This Might Be Why Your Baby Won't Take A Nap

Naptime for babies is a time to recharge for not only your little one but parents and caregivers, too. Many caregivers decide to get some tasks done around the house while their baby sleeps. However, if your baby won't take a nap, it can make things tough. Babies often give clues to when they are becoming tired by showing signs of sleepiness. According to Healthline, signs of sleepiness in babies may include yawning, rubbing eyes, or pulling on the ears. Despite these sleepy cues, there are many babies who will simply refuse to take a nap when it's time.

How often a baby takes a nap depends on their age, with more sleep occurring the first several months after birth. Nemours Children's Health reports newborns up to 3 months old will spend anywhere from 14-17 hours per day sleeping. This much sleep doesn't happen all at once and is spaced out by feedings every couple of hours. After the 3-month mark, infants begin to sleep less and less. When a baby turns 4 months old, their circadian rhythm kicks in, meaning they'll be able to sleep longer at night because they know the difference between day and night (via Nemour Kids Health). From 4 months up to 1 year, babies sleep from 12-16 hours in 1 day.

Causes of baby's nap refusal

Most parents and caregivers have experienced their little one refusing a nap. There are several reasons why your baby won't get some shut-eye, such as being overtired or under-tired. If a baby is getting too much sleep, it can make falling asleep more difficult (via Healthline). However, under-tired babies likely won't sleep if they're wide awake. Additionally, a baby's environment may impact how they sleep. The American Academy of Pediatrics (AAP) reports babies should sleep in a firm sleep space, like a bassinet, crib, portable crib, or play yard. Nothing extra, like blankets, toys, and bumpers should be in the sleep space due to the risk of suffocation.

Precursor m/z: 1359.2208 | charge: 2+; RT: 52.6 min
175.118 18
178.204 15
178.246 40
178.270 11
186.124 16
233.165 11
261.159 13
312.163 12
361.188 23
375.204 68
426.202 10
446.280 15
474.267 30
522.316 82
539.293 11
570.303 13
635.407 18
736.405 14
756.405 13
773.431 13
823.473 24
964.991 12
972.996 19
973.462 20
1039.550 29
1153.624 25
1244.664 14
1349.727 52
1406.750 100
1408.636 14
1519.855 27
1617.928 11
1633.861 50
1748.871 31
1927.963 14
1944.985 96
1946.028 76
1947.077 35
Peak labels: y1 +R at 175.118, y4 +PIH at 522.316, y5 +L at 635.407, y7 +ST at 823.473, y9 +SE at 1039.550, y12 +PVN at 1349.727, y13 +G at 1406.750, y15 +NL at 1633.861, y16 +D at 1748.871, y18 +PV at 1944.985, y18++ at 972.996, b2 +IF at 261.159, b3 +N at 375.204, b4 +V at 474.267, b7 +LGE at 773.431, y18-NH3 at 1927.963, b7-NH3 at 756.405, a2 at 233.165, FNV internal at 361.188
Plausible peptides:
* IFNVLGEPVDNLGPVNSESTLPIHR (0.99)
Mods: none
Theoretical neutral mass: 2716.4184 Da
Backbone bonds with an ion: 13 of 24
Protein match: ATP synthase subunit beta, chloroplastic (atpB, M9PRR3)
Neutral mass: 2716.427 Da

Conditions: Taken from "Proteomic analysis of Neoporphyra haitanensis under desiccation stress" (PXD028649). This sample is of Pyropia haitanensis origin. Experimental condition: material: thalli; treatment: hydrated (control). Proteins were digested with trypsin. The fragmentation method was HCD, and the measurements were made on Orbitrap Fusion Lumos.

According to the Mayo Clinic, when a baby turns 4 months old, you can begin putting your baby to sleep while drowsy, but awake. This prevents your baby from getting overtired and irritable, hopefully helping them fall asleep right on time. Sticking to a consistent and age-appropriate routine and schedule communicates to your baby that naptime is near.

Similar to a nap schedule, feeding schedules are tricky. A baby's food intake increases over time, so hunger can easily disrupt a growing baby trying to sleep (via Healthline). Try keeping track of when and how much your baby eats to give you an idea of when it might be time to increase their food intake. If your baby still won't nap, consider using nap time as quiet play or rest time (via Nemours Children's Health).